Aperitivo Time!Early evening in Italy is a time for a drink, some free food, and some merriment. It's Aperitivo Time! We chanced upon Caffè Parione. We bought ourselves a spritz and were treated to a large platter of nibbles for free. We admired our surroundings which included an antique piano, a heavily worn mirror that almost looked like it contained a face in the tarnish, and a partially dressed mummy...what?! Caricatures of the bartender (owner?) graced the walls. We finished up our snack and, more energized, headed toward Piazza Navona. Once again, the historic buildings made the walk very atmospheric. Now to find a bite for dinner.
Campo di FioriCampo di Fiori in Rome hosts a lovely fresh foods market by day. We arrived just as the market was closing up and the neon lights of evening were beginning to fire up. A number of charming shops line the square. We decided to take a random walk in the vicinity of the square. We spotted burbling fountains, a wheelbarrow full of gourds, and countless cobbled lanes. Church facades peeked out at the end of narrow lanes.
Dinner at Osteria Da FortunataAfter doing a lap or two around Campo di Fiori, we settled on Osteria Da Fortunata for dinner. The restaurant came highly recommended on Yelp and they make their own pasta by hand! It was definitely a carb filled evening as the pasta was served with bread. We followed the pasta with some lemon infused meatballs to get a little protein into the mix. Yum! For dessert, we managed to find enough room in our bulging stomachs to share a tiramisu. The dish was sprinkled with dark chocolate and was absolutely divine. I could have eaten one of these every day! We were in a food coma by the end of the evening. Time to go back to the hotel and sleep it off!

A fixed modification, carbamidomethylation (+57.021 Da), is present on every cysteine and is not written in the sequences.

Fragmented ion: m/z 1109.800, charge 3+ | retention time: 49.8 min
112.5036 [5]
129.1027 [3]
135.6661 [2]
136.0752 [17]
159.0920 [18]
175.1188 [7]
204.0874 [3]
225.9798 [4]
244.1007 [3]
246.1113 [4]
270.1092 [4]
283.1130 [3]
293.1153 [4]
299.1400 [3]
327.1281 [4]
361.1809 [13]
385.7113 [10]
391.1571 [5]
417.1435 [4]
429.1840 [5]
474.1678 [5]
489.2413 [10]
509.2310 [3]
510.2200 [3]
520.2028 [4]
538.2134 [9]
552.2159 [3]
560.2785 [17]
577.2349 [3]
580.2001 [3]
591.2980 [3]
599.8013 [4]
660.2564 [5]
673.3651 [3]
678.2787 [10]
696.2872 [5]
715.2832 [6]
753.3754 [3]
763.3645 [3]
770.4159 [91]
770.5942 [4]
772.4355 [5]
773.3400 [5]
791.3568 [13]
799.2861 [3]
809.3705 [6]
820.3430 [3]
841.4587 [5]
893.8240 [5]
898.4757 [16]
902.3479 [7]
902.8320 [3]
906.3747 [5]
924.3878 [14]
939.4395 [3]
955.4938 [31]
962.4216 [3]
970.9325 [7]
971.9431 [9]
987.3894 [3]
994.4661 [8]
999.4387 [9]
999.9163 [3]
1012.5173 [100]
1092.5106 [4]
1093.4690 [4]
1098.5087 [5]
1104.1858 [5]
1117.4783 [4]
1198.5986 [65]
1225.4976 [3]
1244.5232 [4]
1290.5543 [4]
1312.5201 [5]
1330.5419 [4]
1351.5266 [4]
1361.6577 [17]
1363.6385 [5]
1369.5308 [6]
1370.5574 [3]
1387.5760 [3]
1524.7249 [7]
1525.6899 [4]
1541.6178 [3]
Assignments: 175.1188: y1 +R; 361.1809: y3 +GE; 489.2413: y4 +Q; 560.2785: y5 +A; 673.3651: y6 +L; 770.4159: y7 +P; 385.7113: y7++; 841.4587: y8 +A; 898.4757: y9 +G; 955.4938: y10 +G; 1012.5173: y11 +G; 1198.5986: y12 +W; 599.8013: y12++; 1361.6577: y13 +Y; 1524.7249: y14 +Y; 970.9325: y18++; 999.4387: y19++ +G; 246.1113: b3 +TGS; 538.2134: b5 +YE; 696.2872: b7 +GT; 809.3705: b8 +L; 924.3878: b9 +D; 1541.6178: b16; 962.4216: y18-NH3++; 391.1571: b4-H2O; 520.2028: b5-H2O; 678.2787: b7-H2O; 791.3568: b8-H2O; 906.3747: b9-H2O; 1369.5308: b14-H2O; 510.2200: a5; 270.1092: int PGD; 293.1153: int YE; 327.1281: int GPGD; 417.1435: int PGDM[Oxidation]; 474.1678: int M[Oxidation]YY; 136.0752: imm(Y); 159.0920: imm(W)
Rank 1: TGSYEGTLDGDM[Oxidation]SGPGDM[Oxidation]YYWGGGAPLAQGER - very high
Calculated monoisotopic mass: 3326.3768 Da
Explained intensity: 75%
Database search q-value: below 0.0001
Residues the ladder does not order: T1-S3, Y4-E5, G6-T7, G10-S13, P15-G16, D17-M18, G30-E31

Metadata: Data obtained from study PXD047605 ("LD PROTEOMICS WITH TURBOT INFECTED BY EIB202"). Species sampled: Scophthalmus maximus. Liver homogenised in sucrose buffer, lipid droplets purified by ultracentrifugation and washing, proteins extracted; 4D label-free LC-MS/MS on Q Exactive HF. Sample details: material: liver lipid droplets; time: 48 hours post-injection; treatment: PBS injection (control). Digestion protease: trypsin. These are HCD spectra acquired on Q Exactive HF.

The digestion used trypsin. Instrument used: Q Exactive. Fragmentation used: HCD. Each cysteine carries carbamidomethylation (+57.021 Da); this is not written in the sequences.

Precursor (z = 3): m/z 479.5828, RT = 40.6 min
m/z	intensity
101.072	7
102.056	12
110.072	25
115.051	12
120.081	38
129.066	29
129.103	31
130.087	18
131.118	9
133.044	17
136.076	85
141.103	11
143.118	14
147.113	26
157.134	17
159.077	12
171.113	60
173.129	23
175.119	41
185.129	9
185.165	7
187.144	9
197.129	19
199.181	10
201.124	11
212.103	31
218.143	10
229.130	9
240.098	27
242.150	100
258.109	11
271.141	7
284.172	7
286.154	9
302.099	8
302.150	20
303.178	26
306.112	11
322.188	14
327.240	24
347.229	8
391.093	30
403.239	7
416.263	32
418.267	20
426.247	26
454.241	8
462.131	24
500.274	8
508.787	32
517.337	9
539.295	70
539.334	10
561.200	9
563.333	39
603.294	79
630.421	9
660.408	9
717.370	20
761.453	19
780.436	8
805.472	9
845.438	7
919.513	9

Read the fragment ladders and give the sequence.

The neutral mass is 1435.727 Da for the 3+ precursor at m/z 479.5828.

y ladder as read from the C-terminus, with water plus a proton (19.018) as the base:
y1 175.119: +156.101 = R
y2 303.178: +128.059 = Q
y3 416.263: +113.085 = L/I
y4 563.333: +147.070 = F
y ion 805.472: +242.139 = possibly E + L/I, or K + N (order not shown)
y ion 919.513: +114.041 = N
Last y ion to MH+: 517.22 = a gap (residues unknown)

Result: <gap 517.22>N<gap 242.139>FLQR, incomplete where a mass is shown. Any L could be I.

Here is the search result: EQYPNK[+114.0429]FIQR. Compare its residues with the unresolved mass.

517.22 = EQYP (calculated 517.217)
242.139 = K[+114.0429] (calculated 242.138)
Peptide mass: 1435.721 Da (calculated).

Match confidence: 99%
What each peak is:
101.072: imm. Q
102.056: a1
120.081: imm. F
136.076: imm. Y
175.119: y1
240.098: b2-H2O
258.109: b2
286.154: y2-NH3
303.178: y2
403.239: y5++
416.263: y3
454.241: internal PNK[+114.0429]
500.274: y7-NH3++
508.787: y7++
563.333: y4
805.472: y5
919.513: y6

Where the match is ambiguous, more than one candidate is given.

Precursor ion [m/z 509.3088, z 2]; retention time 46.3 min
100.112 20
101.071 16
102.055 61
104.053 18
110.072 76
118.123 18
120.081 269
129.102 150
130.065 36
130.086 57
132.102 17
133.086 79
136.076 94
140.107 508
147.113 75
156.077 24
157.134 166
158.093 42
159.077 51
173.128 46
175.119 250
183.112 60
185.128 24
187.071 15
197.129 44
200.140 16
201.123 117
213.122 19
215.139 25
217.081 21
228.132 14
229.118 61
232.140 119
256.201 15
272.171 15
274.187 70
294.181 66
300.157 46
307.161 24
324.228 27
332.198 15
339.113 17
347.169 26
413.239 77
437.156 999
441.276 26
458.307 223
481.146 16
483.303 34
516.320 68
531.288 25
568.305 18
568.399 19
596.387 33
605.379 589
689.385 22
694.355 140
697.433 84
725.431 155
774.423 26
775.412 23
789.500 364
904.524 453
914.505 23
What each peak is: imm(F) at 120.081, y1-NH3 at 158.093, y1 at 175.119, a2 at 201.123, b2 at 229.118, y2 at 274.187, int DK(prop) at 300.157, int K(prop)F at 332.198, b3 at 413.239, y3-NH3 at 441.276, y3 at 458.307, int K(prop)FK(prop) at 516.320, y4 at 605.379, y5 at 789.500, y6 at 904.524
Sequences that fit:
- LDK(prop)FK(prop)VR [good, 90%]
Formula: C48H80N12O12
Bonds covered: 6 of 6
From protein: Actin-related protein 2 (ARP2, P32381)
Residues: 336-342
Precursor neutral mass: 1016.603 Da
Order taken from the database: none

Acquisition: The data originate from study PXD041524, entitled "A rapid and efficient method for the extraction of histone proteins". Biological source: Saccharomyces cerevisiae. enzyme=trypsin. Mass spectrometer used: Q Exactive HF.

A Visit to Villa BorgheseWe'd heard really good things about Villa Borghese, an art and sculpture museum set in an Italian villa in the heart of Rome. We walked through the gates of the park and wound our way to the villa. It was a significant walk through tree-lined terrain. Unfortunately, photos weren't allowed inside. Various gargoyles guard the entrance. Gardens also surround the property and feature fresh citrus grown in large pots. Italian style green houses add to the atmosphere. Even though it was January when we visited Rome, daffodils were starting to bloom. Statues harking back to antiquity lined the grounds. Impressive fountains added further to the atmosphere. We ended up walking through the park surrounding Villa Borghese to Piazza del Popolo. More jaunty sculptures beckoned to us. We found ourselves at an overlook with sweeping views of the city. Piazza del Popolo, slick with rain, glistened below. We headed down a slippery set of stairs to the piazza below. We paused at the fountain before setting out in search of a dry haven for lunch.
SIDEWALK SAFARI SPOTLIGHT: Did you know that Sofia Bulgaria also has a rich history tied to the Romans? In fact, the Bulgarian capital pre-dates Rome and was home to the Thracians. Why not spend a weekend discovering things to do in Sofia.